Right now an example git commit message looks like below. It has the filename listed * emacs.d/robenkleene/config/robenkleene-config.el:. How do I not have the commit message pre-populated with that line? (Everything prefixed with a # is fine, it's just the one line listing the filename that will actually appear as part of the commit message that I want to never appear by default in commit messages.)

* emacs.d/robenkleene/config/robenkleene-config.el: 

# Please enter the commit message for your changes. Lines starting
# with '#' will be ignored, and an empty message aborts the commit.
# On branch master
# Your branch is up-to-date with 'origin/master'.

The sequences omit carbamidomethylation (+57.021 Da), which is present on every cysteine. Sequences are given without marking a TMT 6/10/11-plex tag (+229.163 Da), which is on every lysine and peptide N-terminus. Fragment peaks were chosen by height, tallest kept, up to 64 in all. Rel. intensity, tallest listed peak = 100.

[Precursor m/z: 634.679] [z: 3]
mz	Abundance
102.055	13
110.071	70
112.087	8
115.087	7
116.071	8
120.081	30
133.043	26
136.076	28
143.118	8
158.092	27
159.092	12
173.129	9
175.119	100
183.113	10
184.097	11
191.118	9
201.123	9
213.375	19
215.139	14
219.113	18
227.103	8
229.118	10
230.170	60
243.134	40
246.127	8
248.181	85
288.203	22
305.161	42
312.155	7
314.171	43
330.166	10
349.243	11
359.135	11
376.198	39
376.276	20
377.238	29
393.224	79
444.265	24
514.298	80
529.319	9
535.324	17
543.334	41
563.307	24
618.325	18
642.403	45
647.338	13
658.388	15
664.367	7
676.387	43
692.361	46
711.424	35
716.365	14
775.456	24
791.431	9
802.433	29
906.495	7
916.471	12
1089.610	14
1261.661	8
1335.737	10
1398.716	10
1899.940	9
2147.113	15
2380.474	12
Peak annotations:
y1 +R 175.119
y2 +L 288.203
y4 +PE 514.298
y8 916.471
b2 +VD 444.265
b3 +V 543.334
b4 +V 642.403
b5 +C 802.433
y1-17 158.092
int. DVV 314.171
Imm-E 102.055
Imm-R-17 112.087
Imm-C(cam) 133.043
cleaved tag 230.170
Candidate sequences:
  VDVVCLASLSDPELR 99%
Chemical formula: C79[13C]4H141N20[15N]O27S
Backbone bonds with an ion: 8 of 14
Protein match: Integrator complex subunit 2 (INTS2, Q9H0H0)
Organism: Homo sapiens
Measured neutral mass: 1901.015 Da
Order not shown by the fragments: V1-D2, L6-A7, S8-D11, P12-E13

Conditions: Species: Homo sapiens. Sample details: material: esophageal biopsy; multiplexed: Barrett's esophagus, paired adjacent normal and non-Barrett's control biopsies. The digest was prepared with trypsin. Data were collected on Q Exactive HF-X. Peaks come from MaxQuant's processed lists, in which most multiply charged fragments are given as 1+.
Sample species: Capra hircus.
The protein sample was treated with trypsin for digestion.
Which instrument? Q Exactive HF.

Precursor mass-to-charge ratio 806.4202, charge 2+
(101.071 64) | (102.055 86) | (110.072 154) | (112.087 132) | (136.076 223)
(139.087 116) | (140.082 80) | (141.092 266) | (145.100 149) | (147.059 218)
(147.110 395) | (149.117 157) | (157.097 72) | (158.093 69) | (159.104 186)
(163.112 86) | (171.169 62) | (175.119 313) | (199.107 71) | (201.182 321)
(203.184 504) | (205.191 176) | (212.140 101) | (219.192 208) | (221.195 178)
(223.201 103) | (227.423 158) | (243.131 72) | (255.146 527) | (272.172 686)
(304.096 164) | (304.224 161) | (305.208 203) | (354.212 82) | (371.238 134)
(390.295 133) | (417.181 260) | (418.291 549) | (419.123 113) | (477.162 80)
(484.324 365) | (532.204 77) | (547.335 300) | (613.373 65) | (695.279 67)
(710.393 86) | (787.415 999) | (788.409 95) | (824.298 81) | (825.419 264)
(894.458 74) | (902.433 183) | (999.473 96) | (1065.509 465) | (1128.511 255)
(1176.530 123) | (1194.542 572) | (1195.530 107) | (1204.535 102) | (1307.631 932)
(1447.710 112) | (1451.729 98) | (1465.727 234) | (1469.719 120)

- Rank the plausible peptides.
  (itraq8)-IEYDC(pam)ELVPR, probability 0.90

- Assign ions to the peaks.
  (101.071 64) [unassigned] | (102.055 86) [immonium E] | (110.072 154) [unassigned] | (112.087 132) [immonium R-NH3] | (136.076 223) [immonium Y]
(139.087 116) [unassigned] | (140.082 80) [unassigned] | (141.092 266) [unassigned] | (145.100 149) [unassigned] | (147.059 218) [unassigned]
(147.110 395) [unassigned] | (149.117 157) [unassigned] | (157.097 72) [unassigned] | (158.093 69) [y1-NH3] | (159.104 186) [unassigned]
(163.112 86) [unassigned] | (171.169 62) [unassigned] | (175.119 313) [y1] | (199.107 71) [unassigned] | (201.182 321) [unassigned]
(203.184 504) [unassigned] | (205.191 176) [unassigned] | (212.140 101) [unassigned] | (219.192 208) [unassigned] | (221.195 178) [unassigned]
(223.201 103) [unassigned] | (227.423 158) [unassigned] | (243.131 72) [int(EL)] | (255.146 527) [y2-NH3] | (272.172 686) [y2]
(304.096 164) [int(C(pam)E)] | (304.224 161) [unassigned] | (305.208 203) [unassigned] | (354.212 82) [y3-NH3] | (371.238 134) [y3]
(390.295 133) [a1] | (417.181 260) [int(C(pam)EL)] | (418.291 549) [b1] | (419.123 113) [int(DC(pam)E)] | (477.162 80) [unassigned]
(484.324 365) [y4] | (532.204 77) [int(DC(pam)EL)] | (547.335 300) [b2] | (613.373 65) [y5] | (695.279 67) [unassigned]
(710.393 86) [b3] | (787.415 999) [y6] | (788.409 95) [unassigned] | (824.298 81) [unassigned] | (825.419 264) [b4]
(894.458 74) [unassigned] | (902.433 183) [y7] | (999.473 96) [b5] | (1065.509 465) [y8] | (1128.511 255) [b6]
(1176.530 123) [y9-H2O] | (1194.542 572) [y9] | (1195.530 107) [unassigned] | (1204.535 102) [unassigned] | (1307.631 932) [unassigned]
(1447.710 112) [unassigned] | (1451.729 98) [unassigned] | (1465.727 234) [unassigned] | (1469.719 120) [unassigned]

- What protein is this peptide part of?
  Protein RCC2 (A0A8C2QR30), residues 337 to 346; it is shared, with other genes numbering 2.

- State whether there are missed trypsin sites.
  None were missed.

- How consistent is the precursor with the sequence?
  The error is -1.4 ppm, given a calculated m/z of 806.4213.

# Changes to be committed:
#   modified:   emacs.d/robenkleene/config/robenkleene-config.el
  • I don't see it happen here, you must have some customization that causes this.
    – npostavs
    Jul 16, 2017 at 1:39
  • Thanks for the info! It definitely might be a customization on my side. Jul 16, 2017 at 1:54

1 Answer 1


I figured this out. I was using C, to start a commit which fires magit-commit-add-log, which I guess means also include this entry. The correct commit binding to use is c c, which starts a commit without the file entry.

  • Yeah, it really means add that entry to the current commit message, if there is no current commit message then it starts a commit first.
    – npostavs
    Jul 16, 2017 at 2:20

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